In Brown’s debut novel, a man must solve a mystery involving his friend in order to reset his own life.
Caleb Cross has always been envious of his best pal, Bigger Falkirk. The same things that Caleb loves about him—his kindness, his spontaneity, his lack of concern for the way the world sees him—have always made him the most popular guy in the room, resigning Caleb to the role of sidekick. But when Bigger returns from South America sickly and sans one testicle, he uncharacteristically refuses to tell anyone what happened. Caleb soon becomes frustrated by Bigger’s insistence on dodging people’s requests for the truth; instead, Bigger only offers fables of questionable veracity. There’s one story, though, that Bigger does want to talk about: something that happened years ago, when he and Caleb were still in high school—a time when Caleb “took a wrong turn.” Although Caleb must solve Bigger’s riddles to find out what happened during Bigger’s long adventure, it seems that Bigger may be trying to lead Caleb to his own epiphanies. He wants Caleb to become the sort of hero that they both read about as children in their favorite anthology of myths; as a result, it’s not just their friendship that’s at stake, but their futures. Brown deftly creates larger-than-life characters, and Bigger is particularly worthy of the novel’s mythic energy. As a writer of prose, though, Brown is more earthly. His imagery is sometimes-inelegant, but at other times, it’s inspired: “The dead horse of this particular argument had long ago been flogged into dog food.” For the most part, the novel is a lot of fun: humorous, fantastical, compelling, and mysterious. Although the reveals are never quite as satisfying as the clues, and the ending veers a bit toward the melodramatic, Brown succeeds at the very thing that Bigger is attempting to do: he makes readers remember a time in childhood when the world seemed a bit more magical.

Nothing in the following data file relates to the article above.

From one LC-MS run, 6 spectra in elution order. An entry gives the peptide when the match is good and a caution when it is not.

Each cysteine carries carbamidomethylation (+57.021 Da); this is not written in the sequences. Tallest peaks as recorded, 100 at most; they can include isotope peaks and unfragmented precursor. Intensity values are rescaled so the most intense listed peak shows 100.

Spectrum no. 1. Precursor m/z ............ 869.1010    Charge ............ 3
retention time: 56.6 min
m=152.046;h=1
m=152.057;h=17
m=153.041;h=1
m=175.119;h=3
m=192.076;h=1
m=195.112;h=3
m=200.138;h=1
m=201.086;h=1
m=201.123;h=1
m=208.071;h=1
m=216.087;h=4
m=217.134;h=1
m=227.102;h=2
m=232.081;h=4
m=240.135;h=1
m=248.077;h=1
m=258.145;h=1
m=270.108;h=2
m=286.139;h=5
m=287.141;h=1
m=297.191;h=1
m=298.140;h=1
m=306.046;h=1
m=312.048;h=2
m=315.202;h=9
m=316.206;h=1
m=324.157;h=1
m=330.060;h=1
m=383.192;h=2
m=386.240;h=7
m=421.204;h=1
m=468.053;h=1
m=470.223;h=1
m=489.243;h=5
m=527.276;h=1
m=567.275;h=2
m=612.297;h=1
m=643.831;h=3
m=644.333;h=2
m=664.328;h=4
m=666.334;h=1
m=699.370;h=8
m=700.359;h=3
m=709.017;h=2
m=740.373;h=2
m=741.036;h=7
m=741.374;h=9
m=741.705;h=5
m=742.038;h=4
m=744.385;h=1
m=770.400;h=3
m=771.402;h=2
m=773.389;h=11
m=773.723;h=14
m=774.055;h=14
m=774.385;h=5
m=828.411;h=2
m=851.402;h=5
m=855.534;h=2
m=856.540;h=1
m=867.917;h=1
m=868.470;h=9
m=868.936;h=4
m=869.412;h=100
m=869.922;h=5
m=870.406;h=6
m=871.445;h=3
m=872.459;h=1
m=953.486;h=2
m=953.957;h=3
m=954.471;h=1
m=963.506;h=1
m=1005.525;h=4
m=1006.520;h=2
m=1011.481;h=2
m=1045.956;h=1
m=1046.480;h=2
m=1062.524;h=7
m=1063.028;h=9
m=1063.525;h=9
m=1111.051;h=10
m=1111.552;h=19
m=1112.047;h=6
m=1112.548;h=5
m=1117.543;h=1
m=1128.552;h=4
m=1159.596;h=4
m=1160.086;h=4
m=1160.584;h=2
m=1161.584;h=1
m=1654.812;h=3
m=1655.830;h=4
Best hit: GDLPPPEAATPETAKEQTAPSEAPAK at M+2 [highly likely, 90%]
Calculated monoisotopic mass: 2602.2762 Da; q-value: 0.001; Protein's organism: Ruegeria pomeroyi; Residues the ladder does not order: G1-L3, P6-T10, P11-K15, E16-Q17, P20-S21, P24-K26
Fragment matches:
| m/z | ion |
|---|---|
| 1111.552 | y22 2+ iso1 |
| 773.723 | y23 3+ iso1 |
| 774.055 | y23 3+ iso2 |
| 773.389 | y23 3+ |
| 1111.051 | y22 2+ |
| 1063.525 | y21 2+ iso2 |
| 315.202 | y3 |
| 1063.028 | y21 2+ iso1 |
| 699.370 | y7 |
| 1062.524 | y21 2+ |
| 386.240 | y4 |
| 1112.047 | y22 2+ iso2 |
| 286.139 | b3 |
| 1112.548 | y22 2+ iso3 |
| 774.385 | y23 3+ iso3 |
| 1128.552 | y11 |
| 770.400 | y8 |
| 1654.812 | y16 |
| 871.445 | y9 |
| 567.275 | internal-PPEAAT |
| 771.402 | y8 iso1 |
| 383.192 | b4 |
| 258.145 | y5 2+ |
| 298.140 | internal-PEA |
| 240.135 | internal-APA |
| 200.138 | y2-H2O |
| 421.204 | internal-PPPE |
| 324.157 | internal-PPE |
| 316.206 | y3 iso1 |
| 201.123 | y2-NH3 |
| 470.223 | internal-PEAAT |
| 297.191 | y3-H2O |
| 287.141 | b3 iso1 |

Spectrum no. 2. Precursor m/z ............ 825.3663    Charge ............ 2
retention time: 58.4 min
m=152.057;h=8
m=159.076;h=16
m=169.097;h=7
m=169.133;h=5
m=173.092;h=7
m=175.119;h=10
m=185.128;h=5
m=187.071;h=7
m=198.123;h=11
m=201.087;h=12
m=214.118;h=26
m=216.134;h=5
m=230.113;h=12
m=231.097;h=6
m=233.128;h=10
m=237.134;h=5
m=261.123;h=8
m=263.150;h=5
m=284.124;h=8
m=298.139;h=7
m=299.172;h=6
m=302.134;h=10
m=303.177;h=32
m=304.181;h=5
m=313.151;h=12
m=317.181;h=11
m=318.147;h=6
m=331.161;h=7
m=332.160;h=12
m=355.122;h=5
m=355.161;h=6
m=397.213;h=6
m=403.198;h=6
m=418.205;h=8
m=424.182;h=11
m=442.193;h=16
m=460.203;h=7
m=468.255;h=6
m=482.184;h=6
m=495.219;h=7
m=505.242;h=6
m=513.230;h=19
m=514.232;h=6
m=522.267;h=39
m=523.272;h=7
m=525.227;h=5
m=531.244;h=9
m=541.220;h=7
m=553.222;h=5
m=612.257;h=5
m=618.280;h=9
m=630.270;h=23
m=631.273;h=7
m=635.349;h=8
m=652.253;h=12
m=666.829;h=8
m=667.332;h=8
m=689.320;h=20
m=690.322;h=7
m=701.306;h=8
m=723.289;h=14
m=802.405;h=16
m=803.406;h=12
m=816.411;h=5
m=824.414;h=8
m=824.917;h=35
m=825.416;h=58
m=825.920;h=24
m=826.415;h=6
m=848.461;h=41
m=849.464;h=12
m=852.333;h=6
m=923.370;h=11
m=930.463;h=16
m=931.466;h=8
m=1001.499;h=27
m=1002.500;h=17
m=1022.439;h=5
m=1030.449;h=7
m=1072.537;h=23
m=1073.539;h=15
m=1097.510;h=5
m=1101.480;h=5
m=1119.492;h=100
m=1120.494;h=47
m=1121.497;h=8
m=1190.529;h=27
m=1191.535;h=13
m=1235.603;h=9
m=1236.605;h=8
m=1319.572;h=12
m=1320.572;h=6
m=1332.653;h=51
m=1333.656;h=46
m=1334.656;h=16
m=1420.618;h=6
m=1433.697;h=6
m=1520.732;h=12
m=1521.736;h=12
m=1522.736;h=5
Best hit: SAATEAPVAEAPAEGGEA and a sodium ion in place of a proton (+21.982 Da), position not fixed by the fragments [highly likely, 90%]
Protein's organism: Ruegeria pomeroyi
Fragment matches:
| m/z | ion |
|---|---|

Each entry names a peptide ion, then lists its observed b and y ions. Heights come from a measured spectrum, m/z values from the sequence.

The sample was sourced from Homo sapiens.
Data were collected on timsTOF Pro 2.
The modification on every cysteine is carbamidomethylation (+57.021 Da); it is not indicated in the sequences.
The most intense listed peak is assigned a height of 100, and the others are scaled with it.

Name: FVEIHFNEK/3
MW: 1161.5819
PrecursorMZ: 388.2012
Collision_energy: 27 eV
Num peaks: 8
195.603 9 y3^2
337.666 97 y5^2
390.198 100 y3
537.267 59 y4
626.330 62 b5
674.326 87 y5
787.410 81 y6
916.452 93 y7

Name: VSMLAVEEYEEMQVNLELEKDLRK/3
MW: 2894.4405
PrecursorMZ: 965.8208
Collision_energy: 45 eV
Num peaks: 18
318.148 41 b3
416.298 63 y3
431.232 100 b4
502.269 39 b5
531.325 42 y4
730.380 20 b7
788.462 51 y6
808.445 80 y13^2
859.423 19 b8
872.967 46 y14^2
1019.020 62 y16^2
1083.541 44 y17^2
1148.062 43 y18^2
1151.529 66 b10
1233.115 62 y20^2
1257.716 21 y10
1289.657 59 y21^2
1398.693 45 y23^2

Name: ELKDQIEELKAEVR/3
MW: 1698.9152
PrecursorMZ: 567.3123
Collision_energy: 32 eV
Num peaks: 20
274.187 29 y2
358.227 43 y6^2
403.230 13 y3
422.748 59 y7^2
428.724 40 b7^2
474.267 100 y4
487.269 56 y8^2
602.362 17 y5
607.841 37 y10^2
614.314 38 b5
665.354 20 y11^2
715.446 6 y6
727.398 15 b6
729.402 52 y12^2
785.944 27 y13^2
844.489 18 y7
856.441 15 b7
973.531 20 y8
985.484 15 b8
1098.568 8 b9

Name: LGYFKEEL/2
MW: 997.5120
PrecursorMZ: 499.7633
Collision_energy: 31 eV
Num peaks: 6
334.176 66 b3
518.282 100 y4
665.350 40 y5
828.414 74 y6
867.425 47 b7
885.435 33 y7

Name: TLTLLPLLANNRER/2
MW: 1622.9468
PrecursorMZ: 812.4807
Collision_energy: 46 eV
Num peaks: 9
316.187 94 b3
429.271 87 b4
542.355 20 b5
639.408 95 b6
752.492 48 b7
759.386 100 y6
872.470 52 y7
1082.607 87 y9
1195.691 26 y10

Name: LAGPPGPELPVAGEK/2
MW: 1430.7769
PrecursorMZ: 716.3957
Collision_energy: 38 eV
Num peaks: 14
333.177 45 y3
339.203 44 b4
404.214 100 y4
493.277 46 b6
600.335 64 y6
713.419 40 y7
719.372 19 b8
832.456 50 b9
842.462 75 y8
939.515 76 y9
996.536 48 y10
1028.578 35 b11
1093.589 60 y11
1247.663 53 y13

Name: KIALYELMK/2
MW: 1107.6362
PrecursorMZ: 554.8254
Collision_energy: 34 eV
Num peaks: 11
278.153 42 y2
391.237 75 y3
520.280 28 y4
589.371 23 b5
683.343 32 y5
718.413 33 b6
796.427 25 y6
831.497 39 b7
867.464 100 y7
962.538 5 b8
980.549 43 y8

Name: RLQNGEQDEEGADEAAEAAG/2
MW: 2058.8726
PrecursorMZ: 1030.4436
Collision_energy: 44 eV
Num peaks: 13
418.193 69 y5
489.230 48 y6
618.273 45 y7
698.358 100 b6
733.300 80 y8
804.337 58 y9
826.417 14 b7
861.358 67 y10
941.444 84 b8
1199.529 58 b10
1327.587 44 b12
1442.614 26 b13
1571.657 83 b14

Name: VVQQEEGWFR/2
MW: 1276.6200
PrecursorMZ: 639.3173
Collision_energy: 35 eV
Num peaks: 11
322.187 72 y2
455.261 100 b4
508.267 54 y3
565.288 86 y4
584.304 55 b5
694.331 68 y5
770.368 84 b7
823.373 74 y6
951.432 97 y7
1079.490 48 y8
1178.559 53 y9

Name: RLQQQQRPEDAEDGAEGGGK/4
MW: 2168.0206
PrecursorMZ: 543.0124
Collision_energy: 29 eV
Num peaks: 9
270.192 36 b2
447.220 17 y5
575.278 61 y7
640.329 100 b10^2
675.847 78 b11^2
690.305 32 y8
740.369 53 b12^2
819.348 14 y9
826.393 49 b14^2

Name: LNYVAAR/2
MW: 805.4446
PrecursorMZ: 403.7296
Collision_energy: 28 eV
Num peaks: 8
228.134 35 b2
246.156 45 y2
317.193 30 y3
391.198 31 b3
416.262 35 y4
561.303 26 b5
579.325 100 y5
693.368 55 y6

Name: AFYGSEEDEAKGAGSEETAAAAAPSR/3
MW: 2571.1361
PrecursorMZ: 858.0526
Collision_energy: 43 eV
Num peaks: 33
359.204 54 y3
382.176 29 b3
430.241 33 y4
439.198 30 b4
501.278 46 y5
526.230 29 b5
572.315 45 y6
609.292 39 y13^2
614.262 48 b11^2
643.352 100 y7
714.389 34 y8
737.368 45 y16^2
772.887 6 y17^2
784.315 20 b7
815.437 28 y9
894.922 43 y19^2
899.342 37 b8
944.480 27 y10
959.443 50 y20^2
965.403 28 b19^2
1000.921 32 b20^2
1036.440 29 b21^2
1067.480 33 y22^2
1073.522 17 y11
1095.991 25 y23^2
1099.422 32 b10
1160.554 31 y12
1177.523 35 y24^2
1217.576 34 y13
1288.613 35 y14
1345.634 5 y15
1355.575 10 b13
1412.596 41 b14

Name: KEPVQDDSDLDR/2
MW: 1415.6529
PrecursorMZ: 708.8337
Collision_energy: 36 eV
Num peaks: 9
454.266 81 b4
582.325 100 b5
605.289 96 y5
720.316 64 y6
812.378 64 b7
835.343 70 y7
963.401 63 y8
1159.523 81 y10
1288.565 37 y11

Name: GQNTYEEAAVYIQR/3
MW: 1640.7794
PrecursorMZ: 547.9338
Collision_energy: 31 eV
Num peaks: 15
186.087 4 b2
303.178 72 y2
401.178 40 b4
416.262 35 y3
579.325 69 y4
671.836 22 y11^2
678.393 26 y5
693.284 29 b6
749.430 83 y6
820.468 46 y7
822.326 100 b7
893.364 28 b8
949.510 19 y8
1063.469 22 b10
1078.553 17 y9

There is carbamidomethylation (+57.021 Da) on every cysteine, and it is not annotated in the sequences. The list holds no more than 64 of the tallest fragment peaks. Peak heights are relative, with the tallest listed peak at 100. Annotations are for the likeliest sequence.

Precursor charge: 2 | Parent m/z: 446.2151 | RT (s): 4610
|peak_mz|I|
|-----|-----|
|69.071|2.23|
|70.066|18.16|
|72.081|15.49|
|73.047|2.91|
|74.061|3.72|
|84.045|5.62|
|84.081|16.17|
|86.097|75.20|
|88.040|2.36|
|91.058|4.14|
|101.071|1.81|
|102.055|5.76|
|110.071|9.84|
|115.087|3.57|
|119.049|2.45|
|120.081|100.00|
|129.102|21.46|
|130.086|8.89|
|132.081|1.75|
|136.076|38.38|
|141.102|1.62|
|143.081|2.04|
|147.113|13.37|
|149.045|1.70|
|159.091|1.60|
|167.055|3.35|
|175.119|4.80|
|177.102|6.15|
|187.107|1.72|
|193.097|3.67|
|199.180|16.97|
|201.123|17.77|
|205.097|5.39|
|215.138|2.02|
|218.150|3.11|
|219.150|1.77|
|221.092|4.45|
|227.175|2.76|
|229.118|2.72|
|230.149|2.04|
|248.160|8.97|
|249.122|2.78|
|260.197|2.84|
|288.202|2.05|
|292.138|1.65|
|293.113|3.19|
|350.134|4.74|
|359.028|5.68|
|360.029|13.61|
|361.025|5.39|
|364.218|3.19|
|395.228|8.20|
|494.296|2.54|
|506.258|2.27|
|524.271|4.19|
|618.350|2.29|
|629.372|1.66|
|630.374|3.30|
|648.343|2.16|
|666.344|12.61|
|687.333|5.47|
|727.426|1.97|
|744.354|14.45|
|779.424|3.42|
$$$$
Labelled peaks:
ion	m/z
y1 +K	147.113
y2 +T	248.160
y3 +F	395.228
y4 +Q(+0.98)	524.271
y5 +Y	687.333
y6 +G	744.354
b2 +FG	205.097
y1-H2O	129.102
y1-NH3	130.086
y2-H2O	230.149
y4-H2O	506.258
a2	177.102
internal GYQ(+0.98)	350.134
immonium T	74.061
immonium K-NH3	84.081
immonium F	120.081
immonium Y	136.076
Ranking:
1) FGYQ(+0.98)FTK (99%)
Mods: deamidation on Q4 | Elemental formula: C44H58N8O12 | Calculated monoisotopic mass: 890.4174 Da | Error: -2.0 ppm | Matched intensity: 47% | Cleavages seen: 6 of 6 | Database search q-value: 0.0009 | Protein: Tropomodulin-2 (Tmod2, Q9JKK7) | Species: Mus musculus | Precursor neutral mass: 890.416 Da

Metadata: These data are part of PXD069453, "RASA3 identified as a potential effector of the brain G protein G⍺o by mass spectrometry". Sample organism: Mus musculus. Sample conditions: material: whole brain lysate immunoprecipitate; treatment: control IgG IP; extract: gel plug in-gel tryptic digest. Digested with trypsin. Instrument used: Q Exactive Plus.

A funny, yet earnest mystery story.